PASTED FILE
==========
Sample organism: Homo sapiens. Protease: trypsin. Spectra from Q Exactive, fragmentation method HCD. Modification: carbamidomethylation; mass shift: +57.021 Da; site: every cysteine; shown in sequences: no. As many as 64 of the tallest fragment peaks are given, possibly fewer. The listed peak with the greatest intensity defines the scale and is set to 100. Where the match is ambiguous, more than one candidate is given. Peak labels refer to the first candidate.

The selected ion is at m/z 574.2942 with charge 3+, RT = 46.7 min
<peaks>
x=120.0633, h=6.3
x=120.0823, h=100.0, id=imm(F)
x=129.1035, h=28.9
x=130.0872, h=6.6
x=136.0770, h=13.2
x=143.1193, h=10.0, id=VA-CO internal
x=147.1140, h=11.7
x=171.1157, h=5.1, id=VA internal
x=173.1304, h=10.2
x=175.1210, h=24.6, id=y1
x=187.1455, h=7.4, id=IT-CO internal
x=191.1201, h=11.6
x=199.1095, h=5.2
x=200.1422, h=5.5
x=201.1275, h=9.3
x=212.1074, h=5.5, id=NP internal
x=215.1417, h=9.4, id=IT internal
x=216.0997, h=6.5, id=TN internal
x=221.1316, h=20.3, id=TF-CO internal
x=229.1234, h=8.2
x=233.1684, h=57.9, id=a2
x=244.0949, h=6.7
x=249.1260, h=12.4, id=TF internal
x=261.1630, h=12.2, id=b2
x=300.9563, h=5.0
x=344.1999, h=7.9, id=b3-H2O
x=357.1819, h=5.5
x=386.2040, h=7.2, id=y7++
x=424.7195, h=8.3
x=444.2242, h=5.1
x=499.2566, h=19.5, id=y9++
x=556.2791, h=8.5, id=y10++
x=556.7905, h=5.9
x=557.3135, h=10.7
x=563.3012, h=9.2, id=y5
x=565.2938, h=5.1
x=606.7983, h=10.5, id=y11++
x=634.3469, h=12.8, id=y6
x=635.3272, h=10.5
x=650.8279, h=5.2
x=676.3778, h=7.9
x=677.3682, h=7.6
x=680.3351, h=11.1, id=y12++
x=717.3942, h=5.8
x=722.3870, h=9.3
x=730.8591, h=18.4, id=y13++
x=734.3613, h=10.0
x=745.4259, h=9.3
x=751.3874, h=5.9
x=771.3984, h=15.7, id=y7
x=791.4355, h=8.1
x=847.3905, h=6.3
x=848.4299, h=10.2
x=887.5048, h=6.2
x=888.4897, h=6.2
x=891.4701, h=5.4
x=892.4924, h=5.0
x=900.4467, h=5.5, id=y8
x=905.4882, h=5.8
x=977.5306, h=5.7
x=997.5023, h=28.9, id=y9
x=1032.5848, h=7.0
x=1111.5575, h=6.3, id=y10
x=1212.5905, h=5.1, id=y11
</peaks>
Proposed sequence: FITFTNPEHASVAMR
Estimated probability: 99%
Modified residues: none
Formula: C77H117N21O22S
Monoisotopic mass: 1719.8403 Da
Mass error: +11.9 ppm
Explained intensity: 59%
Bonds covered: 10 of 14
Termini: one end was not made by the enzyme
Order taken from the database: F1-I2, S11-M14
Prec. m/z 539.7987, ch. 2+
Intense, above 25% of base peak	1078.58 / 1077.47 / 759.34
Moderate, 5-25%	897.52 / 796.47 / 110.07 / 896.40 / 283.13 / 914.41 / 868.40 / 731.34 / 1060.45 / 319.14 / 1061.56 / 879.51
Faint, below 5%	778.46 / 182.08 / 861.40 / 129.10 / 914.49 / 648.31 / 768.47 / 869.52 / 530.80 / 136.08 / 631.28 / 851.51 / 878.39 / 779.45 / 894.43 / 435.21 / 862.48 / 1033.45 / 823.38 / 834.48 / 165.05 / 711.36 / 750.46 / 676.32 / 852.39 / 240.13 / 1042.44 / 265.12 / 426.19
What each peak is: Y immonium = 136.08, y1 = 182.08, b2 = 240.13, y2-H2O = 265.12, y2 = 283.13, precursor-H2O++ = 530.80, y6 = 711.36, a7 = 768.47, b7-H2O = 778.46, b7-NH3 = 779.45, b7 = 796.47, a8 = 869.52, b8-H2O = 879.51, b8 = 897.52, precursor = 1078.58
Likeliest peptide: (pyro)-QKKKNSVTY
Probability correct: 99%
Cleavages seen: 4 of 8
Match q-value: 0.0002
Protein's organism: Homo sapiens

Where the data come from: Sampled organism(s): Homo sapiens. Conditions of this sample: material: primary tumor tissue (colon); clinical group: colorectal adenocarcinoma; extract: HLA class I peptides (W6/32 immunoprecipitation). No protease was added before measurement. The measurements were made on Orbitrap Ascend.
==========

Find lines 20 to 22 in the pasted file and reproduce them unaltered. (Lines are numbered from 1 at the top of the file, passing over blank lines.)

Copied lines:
x=215.1417, h=9.4, id=IT internal
x=216.0997, h=6.5, id=TN internal
x=221.1316, h=20.3, id=TF-CO internal